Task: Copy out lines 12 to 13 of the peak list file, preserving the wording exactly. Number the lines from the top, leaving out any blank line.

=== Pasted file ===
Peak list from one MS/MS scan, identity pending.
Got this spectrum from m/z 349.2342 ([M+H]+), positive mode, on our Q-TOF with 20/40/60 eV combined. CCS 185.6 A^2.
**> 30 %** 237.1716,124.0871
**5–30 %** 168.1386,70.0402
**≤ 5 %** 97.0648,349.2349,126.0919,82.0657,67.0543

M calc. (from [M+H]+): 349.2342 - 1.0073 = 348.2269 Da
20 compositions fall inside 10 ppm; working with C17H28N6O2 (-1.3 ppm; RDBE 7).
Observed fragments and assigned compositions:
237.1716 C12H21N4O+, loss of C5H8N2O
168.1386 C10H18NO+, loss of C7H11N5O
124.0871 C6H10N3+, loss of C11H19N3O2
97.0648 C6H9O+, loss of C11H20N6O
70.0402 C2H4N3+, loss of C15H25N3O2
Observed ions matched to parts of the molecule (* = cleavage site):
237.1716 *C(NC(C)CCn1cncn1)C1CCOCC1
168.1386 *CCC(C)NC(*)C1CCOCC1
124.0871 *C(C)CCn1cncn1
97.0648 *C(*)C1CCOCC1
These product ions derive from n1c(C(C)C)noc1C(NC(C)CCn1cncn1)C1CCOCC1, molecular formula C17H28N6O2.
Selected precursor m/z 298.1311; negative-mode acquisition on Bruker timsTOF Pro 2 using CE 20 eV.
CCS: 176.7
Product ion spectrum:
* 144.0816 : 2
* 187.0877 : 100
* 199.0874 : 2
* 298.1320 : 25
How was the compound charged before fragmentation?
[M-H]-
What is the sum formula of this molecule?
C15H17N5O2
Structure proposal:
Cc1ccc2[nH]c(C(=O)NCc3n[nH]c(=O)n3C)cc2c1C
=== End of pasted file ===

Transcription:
97.0648 C6H9O+, loss of C11H20N6O
70.0402 C2H4N3+, loss of C15H25N3O2